On Monday, the RAND Corporation released a study asserting that if Israelis and Palestinians were to forge a two-state solution and end their decades-old conflict, their economies would enjoy a combined windfall of $173 billion over 10 years.
Then again, to paraphrase an old Yiddish proverb, “If you want to make God laugh, tell him about your plans.” In the report, the authors were forced to temper their optimism and acknowledge that their definition of the status quo had been upended by the deepening of the Israeli-Palestinian conflict during the course of their research:
Indeed, the reality that evolves is likely to be a mixture of some aspects of all the scenarios presented here. For example, the Gaza war in the summer of 2014, the subsequent recriminations, the Palestinian diplomatic moves at the UN and its agencies, and the punitive responses from Israel depart from what we originally defined as present trends and seem more akin to our nonviolent resistance scenario.
It was just the latest reminder of the far-flung ramifications—of the accreted costs, both calculable and incalculable—of this particular struggle. Another came hours after the release of the RAND report, when the U.S. Supreme Court issued a ruling that effectively granted the power to recognize foreign governments exclusively to the president. The case centered on Menachem Zivotofsky, an American citizen born in Jerusalem whose parents sued for the right to list “Jerusalem, Israel” as their son’s birthplace on his U.S. passport.
In 2002, the U.S. Congress passed an act with a provision giving Americans born in Jerusalem the option of listing their birthplaces as “Jerusalem, Israel” on their passport and birth certificate. President George W. Bush signed the law, but also declined to enforce the provision; the Zivotofskys were seeking to have the provision enforced.
U.S. officials maintain that sovereignty over Jerusalem should be determined by diplomatic negotiations, and that allowing Israel to claim any part of the contested city interferes with America’s ability to conduct statecraft. As Garrett Epps noted in The Atlantic on Monday, the Supreme Court, in rejecting the Zivotofskys’ petition, affirmed that the president “has sole authority to determine what countries to conduct relations with, which competing government is legitimate, and which territorial claims to accede to.”
The dispute before the Court is related to another involving death certificates. As supporting evidence for their case, the Zivotofskys reportedly submitted the death report of Myron Friedman, an American citizen who had passed away in Jerusalem in 2002 and whose place of death had been listed by American consulate officials as “Jerusalem, Israel.” The document was provided to the Zivotofskys by Wendy Serlin, Friedman’s daughter. But after the Zivotofskys submitted the death record, something strange allegedly happened.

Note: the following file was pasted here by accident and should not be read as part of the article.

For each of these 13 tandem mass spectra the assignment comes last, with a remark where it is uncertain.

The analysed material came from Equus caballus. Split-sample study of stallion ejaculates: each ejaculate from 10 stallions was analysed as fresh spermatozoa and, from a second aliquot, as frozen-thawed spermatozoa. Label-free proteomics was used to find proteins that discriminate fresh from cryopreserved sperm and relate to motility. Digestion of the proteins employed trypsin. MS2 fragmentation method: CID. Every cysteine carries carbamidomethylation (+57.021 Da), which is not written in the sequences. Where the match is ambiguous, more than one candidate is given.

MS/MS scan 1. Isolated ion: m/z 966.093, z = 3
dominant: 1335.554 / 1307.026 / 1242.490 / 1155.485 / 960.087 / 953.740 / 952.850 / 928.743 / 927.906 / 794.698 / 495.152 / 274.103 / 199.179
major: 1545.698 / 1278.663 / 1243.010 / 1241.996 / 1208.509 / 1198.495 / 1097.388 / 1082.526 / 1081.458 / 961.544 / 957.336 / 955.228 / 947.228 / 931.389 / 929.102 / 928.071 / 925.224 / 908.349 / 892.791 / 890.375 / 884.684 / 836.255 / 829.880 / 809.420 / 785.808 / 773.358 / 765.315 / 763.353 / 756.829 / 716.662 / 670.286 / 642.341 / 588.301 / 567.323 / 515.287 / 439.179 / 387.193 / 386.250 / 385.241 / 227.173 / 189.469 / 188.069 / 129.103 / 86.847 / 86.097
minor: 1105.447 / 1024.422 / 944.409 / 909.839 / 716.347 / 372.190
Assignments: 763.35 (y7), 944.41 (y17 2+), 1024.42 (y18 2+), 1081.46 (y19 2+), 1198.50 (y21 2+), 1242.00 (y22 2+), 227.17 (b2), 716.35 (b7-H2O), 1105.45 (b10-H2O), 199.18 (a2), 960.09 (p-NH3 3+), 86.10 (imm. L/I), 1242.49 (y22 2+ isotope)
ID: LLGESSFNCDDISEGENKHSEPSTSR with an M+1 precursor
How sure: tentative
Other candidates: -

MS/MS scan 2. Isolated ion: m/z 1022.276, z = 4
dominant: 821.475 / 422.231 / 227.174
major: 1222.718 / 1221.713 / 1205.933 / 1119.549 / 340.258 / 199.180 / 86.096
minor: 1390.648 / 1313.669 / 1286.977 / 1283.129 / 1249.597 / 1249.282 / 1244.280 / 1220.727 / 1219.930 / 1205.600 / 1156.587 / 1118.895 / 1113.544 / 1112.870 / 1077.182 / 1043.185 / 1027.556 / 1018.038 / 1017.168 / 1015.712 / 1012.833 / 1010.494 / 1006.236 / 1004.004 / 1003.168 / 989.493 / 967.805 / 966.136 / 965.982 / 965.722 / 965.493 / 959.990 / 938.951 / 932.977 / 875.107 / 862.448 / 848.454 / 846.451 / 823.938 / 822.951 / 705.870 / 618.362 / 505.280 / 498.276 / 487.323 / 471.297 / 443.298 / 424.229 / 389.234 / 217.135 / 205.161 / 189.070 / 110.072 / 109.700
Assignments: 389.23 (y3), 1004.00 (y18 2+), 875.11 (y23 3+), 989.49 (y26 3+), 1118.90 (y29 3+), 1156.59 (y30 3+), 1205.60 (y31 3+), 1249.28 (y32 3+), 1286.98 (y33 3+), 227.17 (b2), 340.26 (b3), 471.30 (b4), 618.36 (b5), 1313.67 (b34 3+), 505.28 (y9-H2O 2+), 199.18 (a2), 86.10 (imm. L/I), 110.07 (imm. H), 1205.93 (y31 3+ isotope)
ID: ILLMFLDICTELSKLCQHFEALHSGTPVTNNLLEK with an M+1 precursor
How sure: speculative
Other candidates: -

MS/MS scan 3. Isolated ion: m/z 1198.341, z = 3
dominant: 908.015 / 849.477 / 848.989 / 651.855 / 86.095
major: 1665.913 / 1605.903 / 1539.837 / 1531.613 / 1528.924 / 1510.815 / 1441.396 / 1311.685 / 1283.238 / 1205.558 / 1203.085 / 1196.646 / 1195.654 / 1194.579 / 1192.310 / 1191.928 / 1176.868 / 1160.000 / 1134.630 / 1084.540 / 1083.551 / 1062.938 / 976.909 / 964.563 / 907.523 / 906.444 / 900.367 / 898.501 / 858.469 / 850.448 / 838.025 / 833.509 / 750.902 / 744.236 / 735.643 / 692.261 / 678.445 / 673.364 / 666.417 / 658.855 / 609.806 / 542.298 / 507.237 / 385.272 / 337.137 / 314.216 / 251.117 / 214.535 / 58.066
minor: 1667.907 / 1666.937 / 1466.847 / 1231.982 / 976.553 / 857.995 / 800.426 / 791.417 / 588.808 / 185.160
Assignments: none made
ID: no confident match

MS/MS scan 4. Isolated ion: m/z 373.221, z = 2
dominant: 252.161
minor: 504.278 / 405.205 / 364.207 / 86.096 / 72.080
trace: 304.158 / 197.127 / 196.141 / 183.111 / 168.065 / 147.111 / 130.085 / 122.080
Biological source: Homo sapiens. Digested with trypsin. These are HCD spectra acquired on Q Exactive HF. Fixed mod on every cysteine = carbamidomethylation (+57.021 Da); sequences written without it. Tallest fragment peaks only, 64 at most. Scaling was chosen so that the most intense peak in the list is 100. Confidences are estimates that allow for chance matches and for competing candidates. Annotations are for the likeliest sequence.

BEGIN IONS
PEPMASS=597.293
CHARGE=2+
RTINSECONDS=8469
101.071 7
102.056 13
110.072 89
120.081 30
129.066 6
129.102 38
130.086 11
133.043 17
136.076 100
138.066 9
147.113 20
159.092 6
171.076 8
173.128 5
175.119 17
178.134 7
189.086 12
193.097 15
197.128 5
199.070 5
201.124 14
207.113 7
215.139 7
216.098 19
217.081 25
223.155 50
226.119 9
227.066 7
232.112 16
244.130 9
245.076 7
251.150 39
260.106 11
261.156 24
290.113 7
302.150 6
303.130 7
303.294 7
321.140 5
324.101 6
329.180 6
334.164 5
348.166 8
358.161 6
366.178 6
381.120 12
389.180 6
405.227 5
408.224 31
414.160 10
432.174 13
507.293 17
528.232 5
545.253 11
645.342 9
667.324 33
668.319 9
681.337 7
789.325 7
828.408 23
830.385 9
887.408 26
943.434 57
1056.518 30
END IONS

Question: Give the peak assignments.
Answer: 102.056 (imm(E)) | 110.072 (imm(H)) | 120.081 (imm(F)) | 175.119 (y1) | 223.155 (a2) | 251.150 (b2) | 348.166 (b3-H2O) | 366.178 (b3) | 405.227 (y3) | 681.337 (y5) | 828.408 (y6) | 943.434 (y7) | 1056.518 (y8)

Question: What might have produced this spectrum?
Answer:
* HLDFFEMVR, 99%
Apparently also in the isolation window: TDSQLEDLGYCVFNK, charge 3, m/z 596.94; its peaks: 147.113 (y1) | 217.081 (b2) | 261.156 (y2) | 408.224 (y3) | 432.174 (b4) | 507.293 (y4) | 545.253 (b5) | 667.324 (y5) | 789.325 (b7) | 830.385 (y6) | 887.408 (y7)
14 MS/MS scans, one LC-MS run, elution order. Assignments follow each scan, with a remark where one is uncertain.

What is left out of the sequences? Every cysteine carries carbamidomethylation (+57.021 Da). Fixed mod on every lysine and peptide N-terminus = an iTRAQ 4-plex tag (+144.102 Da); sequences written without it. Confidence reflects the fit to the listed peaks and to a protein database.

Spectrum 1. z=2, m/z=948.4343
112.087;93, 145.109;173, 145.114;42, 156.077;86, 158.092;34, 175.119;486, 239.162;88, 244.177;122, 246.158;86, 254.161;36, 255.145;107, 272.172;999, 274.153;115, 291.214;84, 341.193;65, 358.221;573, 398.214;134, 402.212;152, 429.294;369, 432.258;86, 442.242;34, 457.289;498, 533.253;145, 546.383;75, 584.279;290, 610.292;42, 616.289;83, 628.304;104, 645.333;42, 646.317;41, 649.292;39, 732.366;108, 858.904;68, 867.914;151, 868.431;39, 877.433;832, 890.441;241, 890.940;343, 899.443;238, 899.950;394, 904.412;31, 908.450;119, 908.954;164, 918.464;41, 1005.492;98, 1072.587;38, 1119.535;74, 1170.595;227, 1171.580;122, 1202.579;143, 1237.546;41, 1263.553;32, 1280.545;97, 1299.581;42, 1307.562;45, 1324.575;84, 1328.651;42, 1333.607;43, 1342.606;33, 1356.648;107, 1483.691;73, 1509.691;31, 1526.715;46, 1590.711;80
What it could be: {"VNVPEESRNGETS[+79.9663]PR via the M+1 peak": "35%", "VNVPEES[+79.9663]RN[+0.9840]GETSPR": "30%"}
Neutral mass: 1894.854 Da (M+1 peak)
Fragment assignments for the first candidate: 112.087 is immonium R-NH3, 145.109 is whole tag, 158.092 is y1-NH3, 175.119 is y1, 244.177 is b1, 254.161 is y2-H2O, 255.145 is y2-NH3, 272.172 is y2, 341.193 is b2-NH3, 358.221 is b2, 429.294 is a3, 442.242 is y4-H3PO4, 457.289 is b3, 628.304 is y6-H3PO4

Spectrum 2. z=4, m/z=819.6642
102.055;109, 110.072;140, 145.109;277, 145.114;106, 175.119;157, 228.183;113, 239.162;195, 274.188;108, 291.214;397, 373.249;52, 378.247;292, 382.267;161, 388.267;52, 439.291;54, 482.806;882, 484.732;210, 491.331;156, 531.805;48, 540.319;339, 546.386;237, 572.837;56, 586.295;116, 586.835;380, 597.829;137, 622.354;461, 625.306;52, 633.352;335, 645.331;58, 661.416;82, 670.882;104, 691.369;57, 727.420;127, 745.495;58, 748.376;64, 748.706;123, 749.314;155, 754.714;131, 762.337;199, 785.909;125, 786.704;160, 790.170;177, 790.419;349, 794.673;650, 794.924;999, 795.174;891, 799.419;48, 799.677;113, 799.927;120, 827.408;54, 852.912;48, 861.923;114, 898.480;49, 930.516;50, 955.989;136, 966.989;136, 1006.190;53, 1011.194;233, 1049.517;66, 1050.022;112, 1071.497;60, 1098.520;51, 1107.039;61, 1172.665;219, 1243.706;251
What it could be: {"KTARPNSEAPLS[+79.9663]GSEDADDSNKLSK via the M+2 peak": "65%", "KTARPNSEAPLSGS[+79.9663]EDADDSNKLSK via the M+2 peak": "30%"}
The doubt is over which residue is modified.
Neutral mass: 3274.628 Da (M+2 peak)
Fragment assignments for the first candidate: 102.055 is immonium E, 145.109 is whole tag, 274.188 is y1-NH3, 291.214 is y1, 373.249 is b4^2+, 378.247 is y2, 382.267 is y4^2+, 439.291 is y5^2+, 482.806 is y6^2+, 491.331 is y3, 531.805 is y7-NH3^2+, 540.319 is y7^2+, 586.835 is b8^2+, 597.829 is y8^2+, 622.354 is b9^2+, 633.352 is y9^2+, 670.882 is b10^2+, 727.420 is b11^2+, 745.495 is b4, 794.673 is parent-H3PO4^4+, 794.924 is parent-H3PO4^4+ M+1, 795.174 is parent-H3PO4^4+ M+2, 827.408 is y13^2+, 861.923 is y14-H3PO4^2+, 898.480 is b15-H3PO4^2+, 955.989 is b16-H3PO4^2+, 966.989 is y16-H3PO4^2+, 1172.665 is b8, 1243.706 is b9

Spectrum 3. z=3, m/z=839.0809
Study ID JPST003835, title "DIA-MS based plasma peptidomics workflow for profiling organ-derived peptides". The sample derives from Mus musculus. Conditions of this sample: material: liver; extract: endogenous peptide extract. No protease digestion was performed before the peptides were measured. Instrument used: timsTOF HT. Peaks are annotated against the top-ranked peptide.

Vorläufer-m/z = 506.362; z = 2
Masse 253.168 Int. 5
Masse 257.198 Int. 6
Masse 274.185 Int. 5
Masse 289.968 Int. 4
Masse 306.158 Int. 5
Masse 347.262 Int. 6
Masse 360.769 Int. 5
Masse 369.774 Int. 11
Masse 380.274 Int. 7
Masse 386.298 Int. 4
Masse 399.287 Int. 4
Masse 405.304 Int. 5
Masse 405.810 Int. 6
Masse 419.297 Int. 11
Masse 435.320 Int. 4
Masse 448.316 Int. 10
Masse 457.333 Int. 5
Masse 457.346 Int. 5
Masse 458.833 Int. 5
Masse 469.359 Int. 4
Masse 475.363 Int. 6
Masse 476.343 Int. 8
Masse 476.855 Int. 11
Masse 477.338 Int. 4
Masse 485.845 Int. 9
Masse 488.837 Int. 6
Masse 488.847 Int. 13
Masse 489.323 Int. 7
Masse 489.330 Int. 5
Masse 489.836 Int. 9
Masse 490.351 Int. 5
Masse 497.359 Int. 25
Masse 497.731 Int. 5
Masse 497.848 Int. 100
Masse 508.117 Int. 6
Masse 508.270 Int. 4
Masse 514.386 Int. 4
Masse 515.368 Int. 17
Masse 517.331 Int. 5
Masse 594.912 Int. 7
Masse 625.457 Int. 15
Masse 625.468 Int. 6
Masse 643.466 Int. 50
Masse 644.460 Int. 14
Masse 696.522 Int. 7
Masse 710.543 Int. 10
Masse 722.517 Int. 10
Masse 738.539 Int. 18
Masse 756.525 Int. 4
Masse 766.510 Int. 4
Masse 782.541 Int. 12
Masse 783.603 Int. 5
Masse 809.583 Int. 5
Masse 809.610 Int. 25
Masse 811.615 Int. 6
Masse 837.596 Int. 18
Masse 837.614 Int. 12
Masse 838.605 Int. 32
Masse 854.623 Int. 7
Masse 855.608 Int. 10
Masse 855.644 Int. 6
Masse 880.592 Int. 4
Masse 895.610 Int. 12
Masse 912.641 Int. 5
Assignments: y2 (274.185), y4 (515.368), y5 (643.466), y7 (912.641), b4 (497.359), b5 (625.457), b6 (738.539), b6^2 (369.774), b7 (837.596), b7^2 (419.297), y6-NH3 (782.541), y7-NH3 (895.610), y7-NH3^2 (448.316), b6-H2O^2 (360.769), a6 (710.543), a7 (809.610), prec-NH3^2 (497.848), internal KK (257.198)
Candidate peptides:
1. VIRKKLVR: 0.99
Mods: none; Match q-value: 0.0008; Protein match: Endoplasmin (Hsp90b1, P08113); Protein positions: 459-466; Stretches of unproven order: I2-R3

“Barely three months later ... the US Embassy in Tel Aviv sent Serlin [a] letter informing her that they wished to ‘correct an administrative error regarding place of death’ on her father's forms,” The Jerusalem Post reported in 2006. “Included with the letter were 10 original copies of her father's death report, all of which listed the place of death as Jerusalem, with the country space left blank.” (A U.S. Embassy official contacted by the Post declined to comment on the incident since “these issues relate to ongoing litigation in which the United States Government is a party.”)
The fallout from the unresolved Israeli-Palestinian conflict, it seems, extends from billions of dollars in unrealized economic potential to power struggles over the conduct of U.S. foreign policy and even to the minute details of death records. In 2012, on the tenth anniversary of a suicide bombing at Hebrew University in Jerusalem, Katherine Baker spoke to Haaretz about the anguish she felt over the vague designation on the death certificate of her son Benjamin, an American who died in the attack:
It sounds terribly minor, but it really gets to me this time every year. Ben’s death certificate says that he died in Jerusalem, blank. The United States refuses to write that he died in Jerusalem, Israel. Well, the United States acknowledges that Jerusalem is the capital of Israel. So, put it on your documents, because my son died because he was in Israel, not because he was in the ‘ethereal Jerusalem.’